First, the Pearls argue that a genuine issue of material fact remained on the issue of whether the Bank had breached its fiduciary duty of reasonable care by failing to investigate Robert's business and advise him of the investment risk involved. The record discloses that the Pearls failed to generate a factual dispute on the essential element of causation. The Pearls relied on the historical fact that Robert's business enterprise failed at some time after he signed the pledge agreements, but they produced no evidence that the business was a bad credit risk at the time he pledged the trust assets. Absent this evidence, there is nothing in the record to suggest that the Bank would have discovered any risk had it investigated Pearl's company at that time, and therefore no evidence that the Bank's failure to investigate was the proximate cause of the Pearls' loss. See Hines v. Ayotte, 135 Me. 103, 108, 189 A. 835, 838 (1937) (breach of trustee's duty of reasonable diligence not established where plaintiff-beneficiary failed to produce evidence that the bank in which the trust funds were deposited was not a safe investment at the time of deposit by trustee.)

Second, the Pearls contend that the Bank breached its fiduciary duty of loyalty by engaging in self-dealing when it convinced Robert to sign the pledge agreement to further the Bank's own commercial interests. It is well established that a trustee must meet a stringent standard before he may engage in any transaction that involves the trust assets and that inures to the trustee's own benefit. See 2 Scott on Trusts § 170, at 1298 (1967). We have held, however, that a beneficiary will be estopped from challenging the propriety of the transaction when the beneficiary is competent, acts with full knowledge of the material facts and of the effect on his rights, is not induced by the trustee's misrepresentations or coercion, and voluntarily consents to the transaction. See In re Marble, 136 Me. 52, 56-57, 1 A.2d 355, 357-58 (1938) (trustee did not breach duty by accepting compensation from trust assets for her services on behalf of plaintiff-beneficiary's child where plaintiff voluntarily agreed to such an arrangement).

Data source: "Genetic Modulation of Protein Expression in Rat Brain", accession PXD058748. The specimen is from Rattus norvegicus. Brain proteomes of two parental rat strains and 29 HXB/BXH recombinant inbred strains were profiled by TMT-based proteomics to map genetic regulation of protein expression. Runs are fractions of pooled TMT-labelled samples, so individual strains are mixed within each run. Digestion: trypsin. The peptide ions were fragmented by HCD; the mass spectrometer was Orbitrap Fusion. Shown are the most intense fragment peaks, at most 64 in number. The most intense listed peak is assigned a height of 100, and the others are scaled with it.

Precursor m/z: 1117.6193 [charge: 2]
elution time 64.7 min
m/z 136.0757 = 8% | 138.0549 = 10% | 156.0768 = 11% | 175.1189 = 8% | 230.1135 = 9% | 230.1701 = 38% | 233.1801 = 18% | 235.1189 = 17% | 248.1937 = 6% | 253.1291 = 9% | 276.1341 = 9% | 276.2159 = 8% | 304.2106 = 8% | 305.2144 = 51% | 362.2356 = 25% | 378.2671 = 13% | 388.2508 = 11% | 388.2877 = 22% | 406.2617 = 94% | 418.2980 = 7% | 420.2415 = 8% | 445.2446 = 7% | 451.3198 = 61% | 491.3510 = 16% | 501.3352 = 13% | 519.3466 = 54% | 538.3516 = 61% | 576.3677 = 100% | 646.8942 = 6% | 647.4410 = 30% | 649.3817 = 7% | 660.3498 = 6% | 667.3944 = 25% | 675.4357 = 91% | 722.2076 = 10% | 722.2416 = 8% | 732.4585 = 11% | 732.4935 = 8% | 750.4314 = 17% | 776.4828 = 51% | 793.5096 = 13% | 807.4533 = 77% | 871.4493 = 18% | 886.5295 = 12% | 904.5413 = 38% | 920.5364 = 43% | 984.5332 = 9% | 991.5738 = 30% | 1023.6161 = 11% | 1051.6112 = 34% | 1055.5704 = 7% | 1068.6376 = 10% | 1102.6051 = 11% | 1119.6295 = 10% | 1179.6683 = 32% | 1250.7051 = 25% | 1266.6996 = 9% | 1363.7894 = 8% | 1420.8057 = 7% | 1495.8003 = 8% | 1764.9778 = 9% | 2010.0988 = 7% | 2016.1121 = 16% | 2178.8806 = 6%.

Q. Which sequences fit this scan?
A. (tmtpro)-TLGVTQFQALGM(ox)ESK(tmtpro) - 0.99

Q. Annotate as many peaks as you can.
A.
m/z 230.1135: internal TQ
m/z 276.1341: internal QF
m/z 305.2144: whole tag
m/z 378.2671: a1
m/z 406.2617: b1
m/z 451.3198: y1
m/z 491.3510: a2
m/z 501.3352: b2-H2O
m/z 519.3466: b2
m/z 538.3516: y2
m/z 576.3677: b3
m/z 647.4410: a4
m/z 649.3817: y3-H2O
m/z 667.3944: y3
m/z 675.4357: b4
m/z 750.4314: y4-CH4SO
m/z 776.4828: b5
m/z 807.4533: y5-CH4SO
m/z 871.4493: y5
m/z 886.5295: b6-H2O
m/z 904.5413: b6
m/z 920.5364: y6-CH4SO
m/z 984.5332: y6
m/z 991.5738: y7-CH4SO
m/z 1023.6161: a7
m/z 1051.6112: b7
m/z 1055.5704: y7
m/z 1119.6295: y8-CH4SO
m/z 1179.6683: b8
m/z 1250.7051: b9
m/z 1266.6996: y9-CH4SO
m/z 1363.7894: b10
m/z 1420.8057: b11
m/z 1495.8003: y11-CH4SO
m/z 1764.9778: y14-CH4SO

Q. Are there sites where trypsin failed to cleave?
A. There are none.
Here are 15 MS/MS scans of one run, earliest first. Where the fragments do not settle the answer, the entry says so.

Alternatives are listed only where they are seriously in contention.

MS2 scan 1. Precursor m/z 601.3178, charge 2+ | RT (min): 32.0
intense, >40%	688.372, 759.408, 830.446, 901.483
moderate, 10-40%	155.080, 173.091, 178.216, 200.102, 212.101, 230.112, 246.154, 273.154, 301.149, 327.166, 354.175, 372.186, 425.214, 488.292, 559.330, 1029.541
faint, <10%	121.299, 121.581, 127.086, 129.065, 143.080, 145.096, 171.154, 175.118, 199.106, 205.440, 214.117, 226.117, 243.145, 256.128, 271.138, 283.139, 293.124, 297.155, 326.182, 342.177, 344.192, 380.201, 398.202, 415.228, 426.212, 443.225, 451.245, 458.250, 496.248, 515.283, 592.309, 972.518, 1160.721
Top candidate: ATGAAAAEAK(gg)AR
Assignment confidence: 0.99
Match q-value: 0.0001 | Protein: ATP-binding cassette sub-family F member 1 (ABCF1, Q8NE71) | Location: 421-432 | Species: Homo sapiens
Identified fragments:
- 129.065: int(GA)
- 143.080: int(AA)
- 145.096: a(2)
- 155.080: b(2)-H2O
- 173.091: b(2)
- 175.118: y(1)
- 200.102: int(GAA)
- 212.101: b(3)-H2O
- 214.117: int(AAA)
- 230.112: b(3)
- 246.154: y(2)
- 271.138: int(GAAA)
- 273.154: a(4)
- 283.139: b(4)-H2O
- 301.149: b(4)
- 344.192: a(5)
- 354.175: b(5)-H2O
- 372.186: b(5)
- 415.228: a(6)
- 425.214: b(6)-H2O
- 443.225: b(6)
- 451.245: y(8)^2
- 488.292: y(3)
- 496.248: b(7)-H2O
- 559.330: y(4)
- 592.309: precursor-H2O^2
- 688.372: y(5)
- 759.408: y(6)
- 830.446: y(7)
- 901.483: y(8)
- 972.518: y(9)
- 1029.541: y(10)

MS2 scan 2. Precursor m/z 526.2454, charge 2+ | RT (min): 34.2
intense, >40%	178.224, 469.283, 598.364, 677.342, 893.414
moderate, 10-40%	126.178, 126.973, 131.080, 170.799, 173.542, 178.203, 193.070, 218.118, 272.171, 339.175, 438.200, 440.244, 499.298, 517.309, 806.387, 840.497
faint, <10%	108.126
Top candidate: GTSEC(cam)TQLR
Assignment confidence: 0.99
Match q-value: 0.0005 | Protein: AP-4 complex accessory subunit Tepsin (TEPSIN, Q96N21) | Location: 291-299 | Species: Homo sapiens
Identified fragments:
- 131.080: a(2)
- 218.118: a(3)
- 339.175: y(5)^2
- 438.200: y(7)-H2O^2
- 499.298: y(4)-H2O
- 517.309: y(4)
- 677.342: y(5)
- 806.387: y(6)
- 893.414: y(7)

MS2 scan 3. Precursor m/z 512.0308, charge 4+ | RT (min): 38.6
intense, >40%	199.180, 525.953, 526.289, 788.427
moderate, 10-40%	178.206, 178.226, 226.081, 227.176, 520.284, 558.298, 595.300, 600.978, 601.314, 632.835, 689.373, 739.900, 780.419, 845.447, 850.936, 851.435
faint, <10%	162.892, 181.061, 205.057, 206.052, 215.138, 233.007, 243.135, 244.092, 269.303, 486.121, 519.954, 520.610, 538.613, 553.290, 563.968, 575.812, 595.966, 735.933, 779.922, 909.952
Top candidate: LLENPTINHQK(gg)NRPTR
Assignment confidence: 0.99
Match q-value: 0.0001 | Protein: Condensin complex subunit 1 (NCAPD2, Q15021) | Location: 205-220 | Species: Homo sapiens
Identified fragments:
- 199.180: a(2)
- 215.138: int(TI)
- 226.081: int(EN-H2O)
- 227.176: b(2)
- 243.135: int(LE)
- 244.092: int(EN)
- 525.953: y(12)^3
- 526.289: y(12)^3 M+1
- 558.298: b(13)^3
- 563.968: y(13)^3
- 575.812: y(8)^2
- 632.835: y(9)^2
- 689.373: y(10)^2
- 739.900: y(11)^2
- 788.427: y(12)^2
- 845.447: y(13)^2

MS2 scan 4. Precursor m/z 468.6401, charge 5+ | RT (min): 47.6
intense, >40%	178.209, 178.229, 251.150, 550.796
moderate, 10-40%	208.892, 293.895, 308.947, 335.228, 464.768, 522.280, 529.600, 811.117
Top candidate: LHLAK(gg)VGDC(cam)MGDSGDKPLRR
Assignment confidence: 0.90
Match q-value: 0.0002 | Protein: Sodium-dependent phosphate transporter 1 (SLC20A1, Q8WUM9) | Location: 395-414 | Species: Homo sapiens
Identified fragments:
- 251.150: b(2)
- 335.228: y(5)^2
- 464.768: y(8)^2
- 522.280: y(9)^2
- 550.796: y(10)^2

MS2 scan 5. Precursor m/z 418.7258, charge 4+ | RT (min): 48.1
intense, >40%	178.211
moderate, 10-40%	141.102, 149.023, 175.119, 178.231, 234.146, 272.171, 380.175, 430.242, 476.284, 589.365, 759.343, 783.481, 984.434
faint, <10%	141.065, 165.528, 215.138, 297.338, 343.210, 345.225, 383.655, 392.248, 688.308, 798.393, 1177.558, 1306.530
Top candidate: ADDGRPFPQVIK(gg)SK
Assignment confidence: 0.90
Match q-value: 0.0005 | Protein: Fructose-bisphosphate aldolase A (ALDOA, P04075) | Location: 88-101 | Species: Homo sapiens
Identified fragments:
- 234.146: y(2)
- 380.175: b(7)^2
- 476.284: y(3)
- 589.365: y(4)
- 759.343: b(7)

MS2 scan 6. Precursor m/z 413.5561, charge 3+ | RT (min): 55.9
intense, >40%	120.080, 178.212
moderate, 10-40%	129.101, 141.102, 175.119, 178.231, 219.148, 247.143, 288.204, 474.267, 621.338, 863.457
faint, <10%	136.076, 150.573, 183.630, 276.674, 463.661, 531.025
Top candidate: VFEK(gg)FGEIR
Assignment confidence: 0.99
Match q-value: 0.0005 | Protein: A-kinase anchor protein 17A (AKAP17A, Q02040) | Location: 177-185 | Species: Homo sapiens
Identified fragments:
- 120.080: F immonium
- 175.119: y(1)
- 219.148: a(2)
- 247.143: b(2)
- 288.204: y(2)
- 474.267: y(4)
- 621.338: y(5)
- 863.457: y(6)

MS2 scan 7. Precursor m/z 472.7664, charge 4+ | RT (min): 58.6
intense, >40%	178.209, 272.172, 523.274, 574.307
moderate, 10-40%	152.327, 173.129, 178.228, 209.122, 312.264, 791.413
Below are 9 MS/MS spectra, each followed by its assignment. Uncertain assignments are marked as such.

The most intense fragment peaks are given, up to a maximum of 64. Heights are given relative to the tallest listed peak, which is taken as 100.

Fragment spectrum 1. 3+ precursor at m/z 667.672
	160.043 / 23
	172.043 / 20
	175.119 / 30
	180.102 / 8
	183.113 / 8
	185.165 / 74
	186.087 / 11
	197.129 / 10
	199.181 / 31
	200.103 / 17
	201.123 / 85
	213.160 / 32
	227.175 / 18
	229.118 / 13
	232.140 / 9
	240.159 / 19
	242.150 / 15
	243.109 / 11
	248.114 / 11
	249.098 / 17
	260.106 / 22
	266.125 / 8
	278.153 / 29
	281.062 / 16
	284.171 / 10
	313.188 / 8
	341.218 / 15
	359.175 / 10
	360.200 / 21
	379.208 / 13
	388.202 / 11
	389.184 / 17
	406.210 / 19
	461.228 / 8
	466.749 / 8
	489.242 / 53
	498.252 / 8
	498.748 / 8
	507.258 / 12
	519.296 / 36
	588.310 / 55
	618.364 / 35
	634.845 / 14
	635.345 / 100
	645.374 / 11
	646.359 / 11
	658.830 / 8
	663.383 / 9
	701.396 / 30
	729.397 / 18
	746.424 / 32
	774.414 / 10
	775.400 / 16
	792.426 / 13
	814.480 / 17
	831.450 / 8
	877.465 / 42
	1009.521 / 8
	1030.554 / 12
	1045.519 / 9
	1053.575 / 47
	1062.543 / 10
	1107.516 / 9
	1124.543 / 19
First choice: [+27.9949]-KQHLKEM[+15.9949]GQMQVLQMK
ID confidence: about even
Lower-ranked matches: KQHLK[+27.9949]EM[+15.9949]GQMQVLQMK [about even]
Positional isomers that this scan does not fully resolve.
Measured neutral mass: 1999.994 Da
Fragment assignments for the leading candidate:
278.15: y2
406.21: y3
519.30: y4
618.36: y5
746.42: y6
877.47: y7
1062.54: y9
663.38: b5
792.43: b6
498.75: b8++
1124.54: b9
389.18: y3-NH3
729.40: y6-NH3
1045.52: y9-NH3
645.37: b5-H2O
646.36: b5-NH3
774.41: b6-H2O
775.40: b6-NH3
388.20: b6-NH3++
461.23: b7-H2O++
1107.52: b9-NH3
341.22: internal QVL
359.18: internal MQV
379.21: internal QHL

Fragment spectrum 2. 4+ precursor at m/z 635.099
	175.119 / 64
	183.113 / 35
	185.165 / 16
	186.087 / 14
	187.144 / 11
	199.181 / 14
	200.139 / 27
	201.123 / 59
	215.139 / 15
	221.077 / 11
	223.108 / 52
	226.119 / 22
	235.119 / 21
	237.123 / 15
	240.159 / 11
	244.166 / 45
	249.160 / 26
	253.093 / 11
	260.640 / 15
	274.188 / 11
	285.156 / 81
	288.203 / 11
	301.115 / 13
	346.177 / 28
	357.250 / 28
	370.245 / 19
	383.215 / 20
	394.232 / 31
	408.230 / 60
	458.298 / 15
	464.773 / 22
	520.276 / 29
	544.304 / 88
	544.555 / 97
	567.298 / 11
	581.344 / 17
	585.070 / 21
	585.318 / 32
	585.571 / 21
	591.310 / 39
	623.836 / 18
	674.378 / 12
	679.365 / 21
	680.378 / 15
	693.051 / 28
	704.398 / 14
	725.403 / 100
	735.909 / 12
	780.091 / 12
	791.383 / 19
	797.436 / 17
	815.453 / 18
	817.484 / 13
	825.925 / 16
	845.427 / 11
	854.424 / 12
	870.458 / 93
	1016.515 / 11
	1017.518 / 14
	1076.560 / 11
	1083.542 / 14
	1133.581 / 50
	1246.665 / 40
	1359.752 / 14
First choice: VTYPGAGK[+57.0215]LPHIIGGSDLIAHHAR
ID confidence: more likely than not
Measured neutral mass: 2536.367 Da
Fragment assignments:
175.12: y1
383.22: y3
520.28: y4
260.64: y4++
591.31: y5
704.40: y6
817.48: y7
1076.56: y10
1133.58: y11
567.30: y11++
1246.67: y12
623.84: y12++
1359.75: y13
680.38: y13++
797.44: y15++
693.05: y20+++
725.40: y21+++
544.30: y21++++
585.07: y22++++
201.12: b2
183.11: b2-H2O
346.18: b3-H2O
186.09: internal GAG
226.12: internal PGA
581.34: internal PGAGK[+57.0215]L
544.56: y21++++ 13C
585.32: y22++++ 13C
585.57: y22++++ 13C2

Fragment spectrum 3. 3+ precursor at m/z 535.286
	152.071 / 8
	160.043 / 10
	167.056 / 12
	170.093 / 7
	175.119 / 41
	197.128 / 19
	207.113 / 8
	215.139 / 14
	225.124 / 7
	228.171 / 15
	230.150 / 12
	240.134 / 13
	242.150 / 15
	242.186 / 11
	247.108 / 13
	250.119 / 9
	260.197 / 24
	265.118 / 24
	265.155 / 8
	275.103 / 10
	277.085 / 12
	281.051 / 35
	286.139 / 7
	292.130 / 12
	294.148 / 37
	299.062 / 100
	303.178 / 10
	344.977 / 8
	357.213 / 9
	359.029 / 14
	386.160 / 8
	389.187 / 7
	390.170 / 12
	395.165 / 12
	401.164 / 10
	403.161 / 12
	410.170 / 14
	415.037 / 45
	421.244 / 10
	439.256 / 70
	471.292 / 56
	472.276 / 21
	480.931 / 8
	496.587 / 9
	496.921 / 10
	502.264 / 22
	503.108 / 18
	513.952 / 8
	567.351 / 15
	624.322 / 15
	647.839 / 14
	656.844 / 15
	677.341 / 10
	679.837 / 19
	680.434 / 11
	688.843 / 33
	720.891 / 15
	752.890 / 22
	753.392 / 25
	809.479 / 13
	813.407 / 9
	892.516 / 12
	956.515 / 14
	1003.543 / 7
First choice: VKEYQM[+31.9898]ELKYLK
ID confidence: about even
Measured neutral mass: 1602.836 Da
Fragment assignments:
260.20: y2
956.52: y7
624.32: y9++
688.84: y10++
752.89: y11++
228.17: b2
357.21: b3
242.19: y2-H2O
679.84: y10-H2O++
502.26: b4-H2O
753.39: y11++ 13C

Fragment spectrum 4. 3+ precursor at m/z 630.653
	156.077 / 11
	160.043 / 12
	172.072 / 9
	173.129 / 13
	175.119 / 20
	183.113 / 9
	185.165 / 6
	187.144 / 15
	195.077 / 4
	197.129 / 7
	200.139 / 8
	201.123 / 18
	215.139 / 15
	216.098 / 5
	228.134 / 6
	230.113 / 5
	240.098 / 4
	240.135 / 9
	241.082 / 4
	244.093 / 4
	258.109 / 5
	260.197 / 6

The Pearls have not raised any factual issue regarding Robert's competence or his ability to understand the legal effect of the terms contained in the pledge agreement. The Bank produced written instruments signed by Pearl, consisting of the pledge agreement and the reaffirmation agreement, that clearly outline the material facts of the transaction and the consequences attending Robert's signature, including the risk of foreclosure. The Pearls do not contend *646 that the Bank made any false or misleading representations regarding the terms of these written instruments in order to obtain Robert's written consent. Because he was free to reject the terms at any time, Robert did not and could not characterize the Bank's conditions for advancing additional funds for his business as coercive. In these circumstances, where the beneficiary has voluntarily accepted the benefit of the challenged transaction, he will be equitably estopped from seeking a remedy for an alleged breach of a duty of loyalty. Id. at 59, 1 A.2d at 358-59 (quoting Martin v. Maine Cent. R.R., 83 Me. 100, 104, 21 A. 740, 741 (1890)). Because the Pearls failed to produce evidence to support their affirmative defense sufficient to withstand a motion for a directed verdict at trial, the court properly granted the Bank's motion for a summary judgment.

The entry is:

Judgment affirmed.

All concurring.


[1] Any agreement between Pearl and the Bank relating to the opening of this account with the Bank was not included in the record before us.

[2] The second mortgage, the only one to which Cathryn Pearl was a party, was paid in full after commencement of the foreclosure action.